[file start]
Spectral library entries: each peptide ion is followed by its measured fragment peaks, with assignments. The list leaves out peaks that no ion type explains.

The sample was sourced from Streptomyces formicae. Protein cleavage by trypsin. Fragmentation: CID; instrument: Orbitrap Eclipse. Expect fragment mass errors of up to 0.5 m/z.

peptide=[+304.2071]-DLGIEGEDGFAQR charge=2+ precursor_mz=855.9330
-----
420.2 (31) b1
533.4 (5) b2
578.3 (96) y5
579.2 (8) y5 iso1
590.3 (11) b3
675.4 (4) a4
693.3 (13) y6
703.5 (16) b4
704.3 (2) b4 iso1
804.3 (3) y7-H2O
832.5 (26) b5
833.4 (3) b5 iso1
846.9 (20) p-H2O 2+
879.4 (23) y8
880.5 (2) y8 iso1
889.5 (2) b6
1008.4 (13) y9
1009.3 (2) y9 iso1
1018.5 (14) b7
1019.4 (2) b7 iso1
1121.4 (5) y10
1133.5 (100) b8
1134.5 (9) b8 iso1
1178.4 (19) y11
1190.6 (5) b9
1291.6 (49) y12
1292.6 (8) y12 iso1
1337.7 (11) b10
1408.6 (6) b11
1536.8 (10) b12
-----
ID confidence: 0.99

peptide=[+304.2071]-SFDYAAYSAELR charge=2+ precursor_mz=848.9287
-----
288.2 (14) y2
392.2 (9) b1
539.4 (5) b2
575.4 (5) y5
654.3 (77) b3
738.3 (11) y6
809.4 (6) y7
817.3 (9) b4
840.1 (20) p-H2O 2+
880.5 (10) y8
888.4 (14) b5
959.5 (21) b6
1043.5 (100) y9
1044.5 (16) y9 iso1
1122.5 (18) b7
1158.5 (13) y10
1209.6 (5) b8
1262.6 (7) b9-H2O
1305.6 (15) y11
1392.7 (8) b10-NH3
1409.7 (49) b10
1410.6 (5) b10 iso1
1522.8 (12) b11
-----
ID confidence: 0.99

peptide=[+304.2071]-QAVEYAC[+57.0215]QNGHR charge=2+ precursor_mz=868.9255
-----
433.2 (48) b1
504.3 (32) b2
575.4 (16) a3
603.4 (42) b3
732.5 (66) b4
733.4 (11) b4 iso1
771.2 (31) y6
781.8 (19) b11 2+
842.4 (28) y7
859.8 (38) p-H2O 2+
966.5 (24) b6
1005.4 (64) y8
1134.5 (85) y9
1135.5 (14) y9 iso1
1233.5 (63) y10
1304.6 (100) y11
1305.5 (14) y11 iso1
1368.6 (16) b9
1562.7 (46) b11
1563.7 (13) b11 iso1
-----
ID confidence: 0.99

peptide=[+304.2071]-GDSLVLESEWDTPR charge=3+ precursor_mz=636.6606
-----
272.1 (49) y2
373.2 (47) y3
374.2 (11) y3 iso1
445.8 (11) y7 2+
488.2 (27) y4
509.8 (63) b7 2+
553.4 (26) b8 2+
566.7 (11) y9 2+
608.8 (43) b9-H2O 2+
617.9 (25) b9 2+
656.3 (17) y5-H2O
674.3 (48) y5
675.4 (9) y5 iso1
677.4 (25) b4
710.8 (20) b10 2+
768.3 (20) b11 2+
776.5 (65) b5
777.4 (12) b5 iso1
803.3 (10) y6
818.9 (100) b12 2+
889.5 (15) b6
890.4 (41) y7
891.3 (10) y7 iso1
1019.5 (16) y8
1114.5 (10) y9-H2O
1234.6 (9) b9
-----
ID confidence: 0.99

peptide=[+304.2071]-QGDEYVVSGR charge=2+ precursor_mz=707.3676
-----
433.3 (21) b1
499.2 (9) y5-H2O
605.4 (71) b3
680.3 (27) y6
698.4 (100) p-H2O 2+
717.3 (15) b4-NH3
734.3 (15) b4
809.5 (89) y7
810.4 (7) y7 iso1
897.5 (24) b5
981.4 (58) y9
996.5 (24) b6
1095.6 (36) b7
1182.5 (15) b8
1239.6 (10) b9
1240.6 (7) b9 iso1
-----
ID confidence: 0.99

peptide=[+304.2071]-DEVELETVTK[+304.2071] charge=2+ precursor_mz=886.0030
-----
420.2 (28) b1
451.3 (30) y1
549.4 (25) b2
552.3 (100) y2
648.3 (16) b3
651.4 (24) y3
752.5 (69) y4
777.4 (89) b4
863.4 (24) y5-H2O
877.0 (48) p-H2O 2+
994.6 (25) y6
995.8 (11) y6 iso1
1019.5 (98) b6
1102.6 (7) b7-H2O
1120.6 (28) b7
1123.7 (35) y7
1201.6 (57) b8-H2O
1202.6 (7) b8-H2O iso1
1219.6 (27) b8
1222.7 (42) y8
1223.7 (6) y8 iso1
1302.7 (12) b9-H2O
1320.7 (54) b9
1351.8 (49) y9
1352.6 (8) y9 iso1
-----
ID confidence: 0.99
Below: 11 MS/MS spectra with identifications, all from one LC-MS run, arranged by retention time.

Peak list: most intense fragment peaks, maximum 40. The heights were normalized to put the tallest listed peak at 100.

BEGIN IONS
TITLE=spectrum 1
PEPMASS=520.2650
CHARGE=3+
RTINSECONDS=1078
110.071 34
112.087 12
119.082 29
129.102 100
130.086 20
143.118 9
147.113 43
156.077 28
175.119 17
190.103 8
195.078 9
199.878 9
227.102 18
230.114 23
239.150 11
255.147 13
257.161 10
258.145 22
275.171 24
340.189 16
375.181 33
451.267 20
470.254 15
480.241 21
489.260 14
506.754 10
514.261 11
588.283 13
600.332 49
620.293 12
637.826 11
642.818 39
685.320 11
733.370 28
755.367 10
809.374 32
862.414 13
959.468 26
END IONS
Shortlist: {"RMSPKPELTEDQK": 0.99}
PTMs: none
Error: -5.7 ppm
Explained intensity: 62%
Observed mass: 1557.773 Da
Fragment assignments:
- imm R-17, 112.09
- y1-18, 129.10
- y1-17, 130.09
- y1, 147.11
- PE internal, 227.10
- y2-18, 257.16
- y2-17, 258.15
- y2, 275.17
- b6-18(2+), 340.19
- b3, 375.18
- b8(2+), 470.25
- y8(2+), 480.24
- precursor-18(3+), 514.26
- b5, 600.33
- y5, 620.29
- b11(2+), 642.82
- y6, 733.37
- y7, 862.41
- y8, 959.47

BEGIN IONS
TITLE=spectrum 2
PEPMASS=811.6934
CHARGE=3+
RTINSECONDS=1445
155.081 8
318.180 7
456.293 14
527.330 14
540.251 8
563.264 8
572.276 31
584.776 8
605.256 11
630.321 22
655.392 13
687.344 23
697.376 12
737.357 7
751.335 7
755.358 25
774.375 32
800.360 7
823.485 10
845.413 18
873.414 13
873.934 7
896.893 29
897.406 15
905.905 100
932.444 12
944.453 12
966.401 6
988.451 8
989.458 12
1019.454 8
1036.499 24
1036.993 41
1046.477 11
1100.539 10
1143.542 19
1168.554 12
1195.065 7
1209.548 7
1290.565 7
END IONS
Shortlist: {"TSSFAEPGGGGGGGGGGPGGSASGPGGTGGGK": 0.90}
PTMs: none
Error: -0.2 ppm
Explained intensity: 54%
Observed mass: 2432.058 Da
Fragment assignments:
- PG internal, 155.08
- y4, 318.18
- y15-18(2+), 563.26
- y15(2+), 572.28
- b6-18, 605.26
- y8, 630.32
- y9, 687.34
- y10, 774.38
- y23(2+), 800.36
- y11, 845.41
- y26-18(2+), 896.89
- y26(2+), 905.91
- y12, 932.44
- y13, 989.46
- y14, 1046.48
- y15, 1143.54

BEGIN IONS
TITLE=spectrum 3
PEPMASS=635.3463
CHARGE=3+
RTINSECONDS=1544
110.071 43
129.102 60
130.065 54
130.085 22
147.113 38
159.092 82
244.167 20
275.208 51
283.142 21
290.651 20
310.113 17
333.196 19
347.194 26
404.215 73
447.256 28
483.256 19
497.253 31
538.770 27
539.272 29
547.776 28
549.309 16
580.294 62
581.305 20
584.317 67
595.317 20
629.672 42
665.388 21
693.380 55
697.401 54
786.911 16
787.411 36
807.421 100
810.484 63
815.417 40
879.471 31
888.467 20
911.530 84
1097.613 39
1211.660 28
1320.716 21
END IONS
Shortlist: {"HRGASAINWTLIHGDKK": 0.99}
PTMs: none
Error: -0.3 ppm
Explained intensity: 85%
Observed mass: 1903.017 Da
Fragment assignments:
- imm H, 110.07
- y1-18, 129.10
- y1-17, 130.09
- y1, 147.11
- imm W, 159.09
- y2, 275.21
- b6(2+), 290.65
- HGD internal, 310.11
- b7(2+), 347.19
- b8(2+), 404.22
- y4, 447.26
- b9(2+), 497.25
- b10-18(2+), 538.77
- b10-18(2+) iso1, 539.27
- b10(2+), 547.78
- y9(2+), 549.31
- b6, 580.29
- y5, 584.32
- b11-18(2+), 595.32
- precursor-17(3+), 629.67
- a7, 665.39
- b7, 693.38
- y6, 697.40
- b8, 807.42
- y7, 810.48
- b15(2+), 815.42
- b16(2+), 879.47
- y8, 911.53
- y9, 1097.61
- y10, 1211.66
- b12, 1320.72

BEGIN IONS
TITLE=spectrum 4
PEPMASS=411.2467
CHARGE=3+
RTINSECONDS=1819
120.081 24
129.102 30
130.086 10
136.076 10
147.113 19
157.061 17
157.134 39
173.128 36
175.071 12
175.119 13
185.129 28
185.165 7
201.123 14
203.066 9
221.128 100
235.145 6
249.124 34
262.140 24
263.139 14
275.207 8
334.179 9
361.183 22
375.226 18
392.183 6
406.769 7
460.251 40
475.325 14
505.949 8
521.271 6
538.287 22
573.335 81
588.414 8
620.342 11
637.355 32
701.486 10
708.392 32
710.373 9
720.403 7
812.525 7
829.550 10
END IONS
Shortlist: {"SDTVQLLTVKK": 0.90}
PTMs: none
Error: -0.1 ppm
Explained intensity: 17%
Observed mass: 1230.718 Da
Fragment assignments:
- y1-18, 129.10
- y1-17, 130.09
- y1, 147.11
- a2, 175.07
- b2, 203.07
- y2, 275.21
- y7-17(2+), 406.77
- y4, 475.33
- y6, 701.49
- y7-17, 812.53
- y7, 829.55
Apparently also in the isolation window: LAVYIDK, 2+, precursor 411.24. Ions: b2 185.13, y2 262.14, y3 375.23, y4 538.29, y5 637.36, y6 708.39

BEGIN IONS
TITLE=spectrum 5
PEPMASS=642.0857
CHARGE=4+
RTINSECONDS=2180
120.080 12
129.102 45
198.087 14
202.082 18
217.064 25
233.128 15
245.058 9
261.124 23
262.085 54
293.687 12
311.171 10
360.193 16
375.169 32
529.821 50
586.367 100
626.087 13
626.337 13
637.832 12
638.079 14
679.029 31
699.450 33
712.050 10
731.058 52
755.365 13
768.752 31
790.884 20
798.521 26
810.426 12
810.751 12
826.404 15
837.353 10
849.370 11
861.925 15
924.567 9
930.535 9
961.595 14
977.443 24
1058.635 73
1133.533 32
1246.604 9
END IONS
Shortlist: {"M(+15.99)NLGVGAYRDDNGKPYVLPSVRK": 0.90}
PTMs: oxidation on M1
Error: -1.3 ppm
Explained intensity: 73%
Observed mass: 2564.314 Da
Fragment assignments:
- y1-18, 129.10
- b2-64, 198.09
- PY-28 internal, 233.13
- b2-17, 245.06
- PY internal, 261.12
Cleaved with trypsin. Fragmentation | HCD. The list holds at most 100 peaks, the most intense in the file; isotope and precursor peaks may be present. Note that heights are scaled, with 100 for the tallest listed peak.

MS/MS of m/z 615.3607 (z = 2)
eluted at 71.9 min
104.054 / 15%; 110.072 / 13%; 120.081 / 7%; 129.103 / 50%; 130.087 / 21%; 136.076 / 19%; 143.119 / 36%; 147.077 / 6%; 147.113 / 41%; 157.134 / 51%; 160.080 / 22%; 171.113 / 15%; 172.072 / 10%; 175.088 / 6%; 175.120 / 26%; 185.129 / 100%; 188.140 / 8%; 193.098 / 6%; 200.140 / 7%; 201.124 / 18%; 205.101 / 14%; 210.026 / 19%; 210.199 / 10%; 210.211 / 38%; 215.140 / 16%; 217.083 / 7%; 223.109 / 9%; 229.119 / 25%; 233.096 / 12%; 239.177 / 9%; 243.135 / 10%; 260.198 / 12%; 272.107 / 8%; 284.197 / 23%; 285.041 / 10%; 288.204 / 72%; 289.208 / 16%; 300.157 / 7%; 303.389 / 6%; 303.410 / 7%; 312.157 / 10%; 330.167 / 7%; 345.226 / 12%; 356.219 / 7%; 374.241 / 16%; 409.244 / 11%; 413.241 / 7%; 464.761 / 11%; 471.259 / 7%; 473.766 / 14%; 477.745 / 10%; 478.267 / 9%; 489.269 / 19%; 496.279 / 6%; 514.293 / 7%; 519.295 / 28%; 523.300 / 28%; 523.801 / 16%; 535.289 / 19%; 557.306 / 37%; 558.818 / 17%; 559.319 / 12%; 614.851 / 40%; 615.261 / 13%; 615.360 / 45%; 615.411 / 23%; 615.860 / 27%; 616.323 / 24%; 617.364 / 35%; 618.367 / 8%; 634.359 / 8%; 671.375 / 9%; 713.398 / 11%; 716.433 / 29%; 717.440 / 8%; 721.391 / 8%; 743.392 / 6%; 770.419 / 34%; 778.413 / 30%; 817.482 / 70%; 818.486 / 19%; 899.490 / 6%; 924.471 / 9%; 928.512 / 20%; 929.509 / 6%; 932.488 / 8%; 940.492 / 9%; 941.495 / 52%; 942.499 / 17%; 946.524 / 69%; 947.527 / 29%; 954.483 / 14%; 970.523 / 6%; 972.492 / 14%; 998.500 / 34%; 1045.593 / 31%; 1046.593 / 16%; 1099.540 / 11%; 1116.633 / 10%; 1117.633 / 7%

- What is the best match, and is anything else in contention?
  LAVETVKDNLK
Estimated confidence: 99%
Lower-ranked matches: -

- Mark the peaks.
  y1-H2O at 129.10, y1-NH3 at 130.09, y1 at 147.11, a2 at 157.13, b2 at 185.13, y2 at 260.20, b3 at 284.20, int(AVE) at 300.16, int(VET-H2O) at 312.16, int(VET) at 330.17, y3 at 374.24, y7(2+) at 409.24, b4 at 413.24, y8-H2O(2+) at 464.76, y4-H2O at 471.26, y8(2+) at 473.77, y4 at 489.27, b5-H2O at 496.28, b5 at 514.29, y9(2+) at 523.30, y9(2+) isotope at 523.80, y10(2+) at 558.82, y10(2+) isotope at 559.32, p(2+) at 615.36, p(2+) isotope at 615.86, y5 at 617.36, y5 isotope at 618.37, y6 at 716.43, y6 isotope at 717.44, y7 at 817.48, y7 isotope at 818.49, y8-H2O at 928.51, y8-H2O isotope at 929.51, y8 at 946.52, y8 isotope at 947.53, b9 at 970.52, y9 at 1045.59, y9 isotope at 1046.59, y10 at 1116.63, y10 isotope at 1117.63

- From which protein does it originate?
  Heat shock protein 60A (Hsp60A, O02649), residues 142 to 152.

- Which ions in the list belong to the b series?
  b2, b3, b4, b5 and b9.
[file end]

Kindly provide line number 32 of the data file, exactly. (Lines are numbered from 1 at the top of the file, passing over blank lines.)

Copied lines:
1337.7 (11) b10